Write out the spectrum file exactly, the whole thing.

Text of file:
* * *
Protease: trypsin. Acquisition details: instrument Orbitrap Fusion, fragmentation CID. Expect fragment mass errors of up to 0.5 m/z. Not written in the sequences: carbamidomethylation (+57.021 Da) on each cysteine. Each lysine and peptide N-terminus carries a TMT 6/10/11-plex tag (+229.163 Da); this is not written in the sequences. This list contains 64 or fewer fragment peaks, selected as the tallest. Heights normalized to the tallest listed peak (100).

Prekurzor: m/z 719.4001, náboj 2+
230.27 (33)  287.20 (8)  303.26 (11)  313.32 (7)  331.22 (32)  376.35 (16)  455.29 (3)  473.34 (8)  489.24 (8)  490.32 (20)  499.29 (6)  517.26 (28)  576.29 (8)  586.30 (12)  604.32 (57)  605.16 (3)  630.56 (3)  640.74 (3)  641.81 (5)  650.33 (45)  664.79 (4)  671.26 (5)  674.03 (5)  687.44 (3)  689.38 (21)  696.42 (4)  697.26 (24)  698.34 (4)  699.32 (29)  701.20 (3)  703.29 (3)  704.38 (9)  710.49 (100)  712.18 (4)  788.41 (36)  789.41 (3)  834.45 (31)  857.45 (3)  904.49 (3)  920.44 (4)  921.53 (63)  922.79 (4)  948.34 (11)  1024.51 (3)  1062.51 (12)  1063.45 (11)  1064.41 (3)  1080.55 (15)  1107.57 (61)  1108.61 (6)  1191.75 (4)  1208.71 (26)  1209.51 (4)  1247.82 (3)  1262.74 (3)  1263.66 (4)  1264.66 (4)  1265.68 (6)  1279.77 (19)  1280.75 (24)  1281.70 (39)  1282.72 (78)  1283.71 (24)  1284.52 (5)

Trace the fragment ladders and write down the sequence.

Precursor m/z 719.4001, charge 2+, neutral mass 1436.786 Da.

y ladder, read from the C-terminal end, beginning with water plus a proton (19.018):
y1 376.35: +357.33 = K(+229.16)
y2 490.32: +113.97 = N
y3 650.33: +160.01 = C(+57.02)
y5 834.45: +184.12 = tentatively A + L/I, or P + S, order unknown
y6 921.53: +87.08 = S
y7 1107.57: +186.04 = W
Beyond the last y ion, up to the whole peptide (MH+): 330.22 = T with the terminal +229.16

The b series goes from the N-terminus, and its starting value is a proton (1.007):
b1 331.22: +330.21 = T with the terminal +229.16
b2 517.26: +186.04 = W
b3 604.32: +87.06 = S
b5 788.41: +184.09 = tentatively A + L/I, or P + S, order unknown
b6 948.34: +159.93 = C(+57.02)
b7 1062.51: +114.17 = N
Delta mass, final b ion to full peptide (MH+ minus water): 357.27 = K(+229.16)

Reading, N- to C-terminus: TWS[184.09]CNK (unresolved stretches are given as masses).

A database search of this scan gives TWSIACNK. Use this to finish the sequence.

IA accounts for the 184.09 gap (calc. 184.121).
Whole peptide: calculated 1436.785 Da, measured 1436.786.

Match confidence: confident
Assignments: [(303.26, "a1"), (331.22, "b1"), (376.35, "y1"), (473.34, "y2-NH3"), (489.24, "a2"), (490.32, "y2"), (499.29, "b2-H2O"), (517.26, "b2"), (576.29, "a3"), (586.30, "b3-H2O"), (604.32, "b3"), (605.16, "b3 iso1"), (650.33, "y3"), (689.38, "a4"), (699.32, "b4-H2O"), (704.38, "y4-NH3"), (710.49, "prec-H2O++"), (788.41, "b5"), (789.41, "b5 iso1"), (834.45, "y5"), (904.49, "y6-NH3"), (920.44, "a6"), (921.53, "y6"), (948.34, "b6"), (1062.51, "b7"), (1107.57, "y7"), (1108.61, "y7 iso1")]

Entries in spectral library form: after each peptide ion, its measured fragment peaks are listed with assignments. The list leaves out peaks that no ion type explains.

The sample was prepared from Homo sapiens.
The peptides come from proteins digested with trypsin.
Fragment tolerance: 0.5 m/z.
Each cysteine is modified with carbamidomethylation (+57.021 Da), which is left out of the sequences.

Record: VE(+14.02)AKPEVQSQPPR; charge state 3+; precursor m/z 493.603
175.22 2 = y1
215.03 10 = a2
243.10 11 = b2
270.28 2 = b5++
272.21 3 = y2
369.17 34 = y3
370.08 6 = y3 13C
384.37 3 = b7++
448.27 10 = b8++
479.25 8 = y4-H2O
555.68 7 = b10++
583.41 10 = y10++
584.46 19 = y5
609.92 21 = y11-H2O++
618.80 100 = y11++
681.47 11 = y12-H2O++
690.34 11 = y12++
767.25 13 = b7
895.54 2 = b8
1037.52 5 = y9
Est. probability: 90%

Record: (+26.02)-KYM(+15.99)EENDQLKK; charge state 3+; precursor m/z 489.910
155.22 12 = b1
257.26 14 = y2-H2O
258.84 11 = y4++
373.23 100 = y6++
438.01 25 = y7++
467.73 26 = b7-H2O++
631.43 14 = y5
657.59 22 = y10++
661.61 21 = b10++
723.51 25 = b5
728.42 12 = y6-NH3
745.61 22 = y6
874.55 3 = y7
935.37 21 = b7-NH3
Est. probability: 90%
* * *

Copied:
Protease: trypsin. Acquisition details: instrument Orbitrap Fusion, fragmentation CID. Expect fragment mass errors of up to 0.5 m/z. Not written in the sequences: carbamidomethylation (+57.021 Da) on each cysteine. Each lysine and peptide N-terminus carries a TMT 6/10/11-plex tag (+229.163 Da); this is not written in the sequences. This list contains 64 or fewer fragment peaks, selected as the tallest. Heights normalized to the tallest listed peak (100).

Prekurzor: m/z 719.4001, náboj 2+
230.27 (33)  287.20 (8)  303.26 (11)  313.32 (7)  331.22 (32)  376.35 (16)  455.29 (3)  473.34 (8)  489.24 (8)  490.32 (20)  499.29 (6)  517.26 (28)  576.29 (8)  586.30 (12)  604.32 (57)  605.16 (3)  630.56 (3)  640.74 (3)  641.81 (5)  650.33 (45)  664.79 (4)  671.26 (5)  674.03 (5)  687.44 (3)  689.38 (21)  696.42 (4)  697.26 (24)  698.34 (4)  699.32 (29)  701.20 (3)  703.29 (3)  704.38 (9)  710.49 (100)  712.18 (4)  788.41 (36)  789.41 (3)  834.45 (31)  857.45 (3)  904.49 (3)  920.44 (4)  921.53 (63)  922.79 (4)  948.34 (11)  1024.51 (3)  1062.51 (12)  1063.45 (11)  1064.41 (3)  1080.55 (15)  1107.57 (61)  1108.61 (6)  1191.75 (4)  1208.71 (26)  1209.51 (4)  1247.82 (3)  1262.74 (3)  1263.66 (4)  1264.66 (4)  1265.68 (6)  1279.77 (19)  1280.75 (24)  1281.70 (39)  1282.72 (78)  1283.71 (24)  1284.52 (5)

Trace the fragment ladders and write down the sequence.

Precursor m/z 719.4001, charge 2+, neutral mass 1436.786 Da.

y ladder, read from the C-terminal end, beginning with water plus a proton (19.018):
y1 376.35: +357.33 = K(+229.16)
y2 490.32: +113.97 = N
y3 650.33: +160.01 = C(+57.02)
y5 834.45: +184.12 = tentatively A + L/I, or P + S, order unknown
y6 921.53: +87.08 = S
y7 1107.57: +186.04 = W
Beyond the last y ion, up to the whole peptide (MH+): 330.22 = T with the terminal +229.16

The b series goes from the N-terminus, and its starting value is a proton (1.007):
b1 331.22: +330.21 = T with the terminal +229.16
b2 517.26: +186.04 = W
b3 604.32: +87.06 = S
b5 788.41: +184.09 = tentatively A + L/I, or P + S, order unknown
b6 948.34: +159.93 = C(+57.02)
b7 1062.51: +114.17 = N
Delta mass, final b ion to full peptide (MH+ minus water): 357.27 = K(+229.16)

Reading, N- to C-terminus: TWS[184.09]CNK (unresolved stretches are given as masses).

A database search of this scan gives TWSIACNK. Use this to finish the sequence.

IA accounts for the 184.09 gap (calc. 184.121).
Whole peptide: calculated 1436.785 Da, measured 1436.786.

Match confidence: confident
Assignments: [(303.26, "a1"), (331.22, "b1"), (376.35, "y1"), (473.34, "y2-NH3"), (489.24, "a2"), (490.32, "y2"), (499.29, "b2-H2O"), (517.26, "b2"), (576.29, "a3"), (586.30, "b3-H2O"), (604.32, "b3"), (605.16, "b3 iso1"), (650.33, "y3"), (689.38, "a4"), (699.32, "b4-H2O"), (704.38, "y4-NH3"), (710.49, "prec-H2O++"), (788.41, "b5"), (789.41, "b5 iso1"), (834.45, "y5"), (904.49, "y6-NH3"), (920.44, "a6"), (921.53, "y6"), (948.34, "b6"), (1062.51, "b7"), (1107.57, "y7"), (1108.61, "y7 iso1")]

Entries in spectral library form: after each peptide ion, its measured fragment peaks are listed with assignments. The list leaves out peaks that no ion type explains.

The sample was prepared from Homo sapiens.
The peptides come from proteins digested with trypsin.
Fragment tolerance: 0.5 m/z.
Each cysteine is modified with carbamidomethylation (+57.021 Da), which is left out of the sequences.

Record: VE(+14.02)AKPEVQSQPPR; charge state 3+; precursor m/z 493.603
175.22 2 = y1
215.03 10 = a2
243.10 11 = b2
270.28 2 = b5++
272.21 3 = y2
369.17 34 = y3
370.08 6 = y3 13C
384.37 3 = b7++
448.27 10 = b8++
479.25 8 = y4-H2O
555.68 7 = b10++
583.41 10 = y10++
584.46 19 = y5
609.92 21 = y11-H2O++
618.80 100 = y11++
681.47 11 = y12-H2O++
690.34 11 = y12++
767.25 13 = b7
895.54 2 = b8
1037.52 5 = y9
Est. probability: 90%

Record: (+26.02)-KYM(+15.99)EENDQLKK; charge state 3+; precursor m/z 489.910
155.22 12 = b1
257.26 14 = y2-H2O
258.84 11 = y4++
373.23 100 = y6++
438.01 25 = y7++
467.73 26 = b7-H2O++
631.43 14 = y5
657.59 22 = y10++
661.61 21 = b10++
723.51 25 = b5
728.42 12 = y6-NH3
745.61 22 = y6
874.55 3 = y7
935.37 21 = b7-NH3
Est. probability: 90%